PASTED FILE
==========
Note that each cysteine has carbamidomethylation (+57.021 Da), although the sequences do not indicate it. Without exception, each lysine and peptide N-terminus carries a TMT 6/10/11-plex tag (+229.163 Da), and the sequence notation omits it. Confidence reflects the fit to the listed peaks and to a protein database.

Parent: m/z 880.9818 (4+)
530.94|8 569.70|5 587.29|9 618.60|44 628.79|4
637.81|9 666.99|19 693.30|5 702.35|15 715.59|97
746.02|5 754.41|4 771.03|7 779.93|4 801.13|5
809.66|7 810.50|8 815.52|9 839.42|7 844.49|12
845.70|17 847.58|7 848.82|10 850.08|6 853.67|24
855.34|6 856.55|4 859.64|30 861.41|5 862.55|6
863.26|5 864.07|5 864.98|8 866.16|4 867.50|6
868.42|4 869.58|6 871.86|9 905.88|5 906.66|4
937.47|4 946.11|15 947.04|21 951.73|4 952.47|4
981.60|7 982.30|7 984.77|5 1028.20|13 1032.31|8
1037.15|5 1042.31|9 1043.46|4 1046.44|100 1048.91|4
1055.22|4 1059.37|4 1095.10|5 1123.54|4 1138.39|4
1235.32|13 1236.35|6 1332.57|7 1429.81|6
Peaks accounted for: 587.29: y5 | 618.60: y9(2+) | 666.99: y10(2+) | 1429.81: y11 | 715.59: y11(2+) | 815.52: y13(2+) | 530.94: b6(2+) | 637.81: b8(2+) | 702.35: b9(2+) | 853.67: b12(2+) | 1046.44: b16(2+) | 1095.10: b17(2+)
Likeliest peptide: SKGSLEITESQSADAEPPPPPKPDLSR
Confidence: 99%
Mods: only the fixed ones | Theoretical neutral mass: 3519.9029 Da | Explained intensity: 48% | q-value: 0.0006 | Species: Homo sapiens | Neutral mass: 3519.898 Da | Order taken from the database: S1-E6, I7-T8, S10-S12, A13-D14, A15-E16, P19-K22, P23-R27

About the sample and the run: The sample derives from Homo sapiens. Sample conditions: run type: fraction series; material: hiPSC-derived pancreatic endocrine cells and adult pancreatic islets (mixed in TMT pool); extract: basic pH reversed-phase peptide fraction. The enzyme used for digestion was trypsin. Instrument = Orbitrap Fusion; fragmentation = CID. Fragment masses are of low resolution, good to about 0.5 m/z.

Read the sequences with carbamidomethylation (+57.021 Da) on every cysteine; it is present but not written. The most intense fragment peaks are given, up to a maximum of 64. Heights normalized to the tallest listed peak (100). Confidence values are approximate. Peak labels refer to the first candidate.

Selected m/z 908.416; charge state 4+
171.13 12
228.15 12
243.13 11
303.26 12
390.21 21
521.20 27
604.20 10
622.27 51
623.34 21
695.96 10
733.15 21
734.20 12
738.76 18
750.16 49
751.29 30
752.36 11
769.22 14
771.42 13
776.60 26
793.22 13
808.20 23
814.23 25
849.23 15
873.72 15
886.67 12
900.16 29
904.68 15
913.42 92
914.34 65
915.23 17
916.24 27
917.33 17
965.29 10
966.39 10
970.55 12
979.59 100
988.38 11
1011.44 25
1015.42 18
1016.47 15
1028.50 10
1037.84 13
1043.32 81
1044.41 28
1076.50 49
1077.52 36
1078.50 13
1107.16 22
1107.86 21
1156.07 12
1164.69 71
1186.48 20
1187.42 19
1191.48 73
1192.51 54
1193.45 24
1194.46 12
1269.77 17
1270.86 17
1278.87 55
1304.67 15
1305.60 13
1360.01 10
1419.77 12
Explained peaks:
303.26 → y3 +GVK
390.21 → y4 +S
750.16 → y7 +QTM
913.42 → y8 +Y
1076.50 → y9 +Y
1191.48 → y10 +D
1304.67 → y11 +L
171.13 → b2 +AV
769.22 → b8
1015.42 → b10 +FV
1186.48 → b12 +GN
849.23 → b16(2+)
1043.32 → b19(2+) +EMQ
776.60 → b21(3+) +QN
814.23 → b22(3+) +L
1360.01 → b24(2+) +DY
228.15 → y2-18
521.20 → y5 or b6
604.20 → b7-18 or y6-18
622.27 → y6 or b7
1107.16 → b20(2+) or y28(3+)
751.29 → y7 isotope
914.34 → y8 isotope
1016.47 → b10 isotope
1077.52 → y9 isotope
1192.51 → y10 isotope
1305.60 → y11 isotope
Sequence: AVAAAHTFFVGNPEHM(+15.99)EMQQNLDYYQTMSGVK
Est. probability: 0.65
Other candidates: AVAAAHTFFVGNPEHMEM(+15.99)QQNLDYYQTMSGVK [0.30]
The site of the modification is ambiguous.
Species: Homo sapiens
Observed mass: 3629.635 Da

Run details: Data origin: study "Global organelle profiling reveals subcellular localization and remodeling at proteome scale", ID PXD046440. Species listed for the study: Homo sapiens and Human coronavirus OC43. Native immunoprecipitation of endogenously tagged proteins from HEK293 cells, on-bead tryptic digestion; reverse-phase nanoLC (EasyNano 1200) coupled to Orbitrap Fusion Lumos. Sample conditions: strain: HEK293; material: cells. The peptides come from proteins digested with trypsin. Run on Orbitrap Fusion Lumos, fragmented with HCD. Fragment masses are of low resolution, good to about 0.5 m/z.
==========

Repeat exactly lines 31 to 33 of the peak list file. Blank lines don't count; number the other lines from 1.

623.34 21
695.96 10
733.15 21